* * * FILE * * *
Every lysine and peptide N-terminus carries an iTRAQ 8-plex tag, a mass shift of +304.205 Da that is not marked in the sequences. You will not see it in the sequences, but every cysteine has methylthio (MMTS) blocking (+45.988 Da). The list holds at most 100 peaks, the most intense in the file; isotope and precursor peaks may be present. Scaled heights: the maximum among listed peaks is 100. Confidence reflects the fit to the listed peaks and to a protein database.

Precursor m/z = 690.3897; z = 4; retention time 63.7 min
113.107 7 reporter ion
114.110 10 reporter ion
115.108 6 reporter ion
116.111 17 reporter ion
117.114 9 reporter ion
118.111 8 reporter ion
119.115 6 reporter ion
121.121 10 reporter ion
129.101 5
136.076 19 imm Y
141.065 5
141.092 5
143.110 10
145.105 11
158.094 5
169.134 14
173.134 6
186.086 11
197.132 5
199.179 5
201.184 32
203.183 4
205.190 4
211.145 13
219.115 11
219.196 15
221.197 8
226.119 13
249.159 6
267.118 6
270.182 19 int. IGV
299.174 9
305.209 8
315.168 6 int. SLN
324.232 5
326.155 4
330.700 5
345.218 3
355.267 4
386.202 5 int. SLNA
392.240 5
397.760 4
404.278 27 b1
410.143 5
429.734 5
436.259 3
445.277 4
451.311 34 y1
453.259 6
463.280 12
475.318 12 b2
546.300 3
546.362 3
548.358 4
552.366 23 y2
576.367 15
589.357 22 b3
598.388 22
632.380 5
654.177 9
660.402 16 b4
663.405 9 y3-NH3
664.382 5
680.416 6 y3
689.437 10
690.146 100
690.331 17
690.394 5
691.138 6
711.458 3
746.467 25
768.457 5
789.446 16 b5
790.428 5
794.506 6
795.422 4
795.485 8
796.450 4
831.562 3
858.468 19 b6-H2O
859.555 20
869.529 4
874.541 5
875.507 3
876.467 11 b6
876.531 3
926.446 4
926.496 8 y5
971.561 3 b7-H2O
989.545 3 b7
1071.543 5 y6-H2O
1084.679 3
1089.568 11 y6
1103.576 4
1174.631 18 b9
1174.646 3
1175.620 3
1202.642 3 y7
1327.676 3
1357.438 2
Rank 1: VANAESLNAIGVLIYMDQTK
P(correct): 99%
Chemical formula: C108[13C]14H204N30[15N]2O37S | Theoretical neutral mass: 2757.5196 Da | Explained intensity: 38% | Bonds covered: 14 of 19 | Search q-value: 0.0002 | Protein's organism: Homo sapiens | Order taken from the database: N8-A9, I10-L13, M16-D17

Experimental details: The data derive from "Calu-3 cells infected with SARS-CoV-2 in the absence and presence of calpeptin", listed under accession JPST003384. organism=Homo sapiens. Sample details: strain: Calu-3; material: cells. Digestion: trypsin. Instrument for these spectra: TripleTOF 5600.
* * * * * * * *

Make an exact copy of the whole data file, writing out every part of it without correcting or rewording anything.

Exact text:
Every lysine and peptide N-terminus carries an iTRAQ 8-plex tag, a mass shift of +304.205 Da that is not marked in the sequences. You will not see it in the sequences, but every cysteine has methylthio (MMTS) blocking (+45.988 Da). The list holds at most 100 peaks, the most intense in the file; isotope and precursor peaks may be present. Scaled heights: the maximum among listed peaks is 100. Confidence reflects the fit to the listed peaks and to a protein database.

Precursor m/z = 690.3897; z = 4; retention time 63.7 min
113.107 7 reporter ion
114.110 10 reporter ion
115.108 6 reporter ion
116.111 17 reporter ion
117.114 9 reporter ion
118.111 8 reporter ion
119.115 6 reporter ion
121.121 10 reporter ion
129.101 5
136.076 19 imm Y
141.065 5
141.092 5
143.110 10
145.105 11
158.094 5
169.134 14
173.134 6
186.086 11
197.132 5
199.179 5
201.184 32
203.183 4
205.190 4
211.145 13
219.115 11
219.196 15
221.197 8
226.119 13
249.159 6
267.118 6
270.182 19 int. IGV
299.174 9
305.209 8
315.168 6 int. SLN
324.232 5
326.155 4
330.700 5
345.218 3
355.267 4
386.202 5 int. SLNA
392.240 5
397.760 4
404.278 27 b1
410.143 5
429.734 5
436.259 3
445.277 4
451.311 34 y1
453.259 6
463.280 12
475.318 12 b2
546.300 3
546.362 3
548.358 4
552.366 23 y2
576.367 15
589.357 22 b3
598.388 22
632.380 5
654.177 9
660.402 16 b4
663.405 9 y3-NH3
664.382 5
680.416 6 y3
689.437 10
690.146 100
690.331 17
690.394 5
691.138 6
711.458 3
746.467 25
768.457 5
789.446 16 b5
790.428 5
794.506 6
795.422 4
795.485 8
796.450 4
831.562 3
858.468 19 b6-H2O
859.555 20
869.529 4
874.541 5
875.507 3
876.467 11 b6
876.531 3
926.446 4
926.496 8 y5
971.561 3 b7-H2O
989.545 3 b7
1071.543 5 y6-H2O
1084.679 3
1089.568 11 y6
1103.576 4
1174.631 18 b9
1174.646 3
1175.620 3
1202.642 3 y7
1327.676 3
1357.438 2
Rank 1: VANAESLNAIGVLIYMDQTK
P(correct): 99%
Chemical formula: C108[13C]14H204N30[15N]2O37S | Theoretical neutral mass: 2757.5196 Da | Explained intensity: 38% | Bonds covered: 14 of 19 | Search q-value: 0.0002 | Protein's organism: Homo sapiens | Order taken from the database: N8-A9, I10-L13, M16-D17

Experimental details: The data derive from "Calu-3 cells infected with SARS-CoV-2 in the absence and presence of calpeptin", listed under accession JPST003384. organism=Homo sapiens. Sample details: strain: Calu-3; material: cells. Digestion: trypsin. Instrument for these spectra: TripleTOF 5600.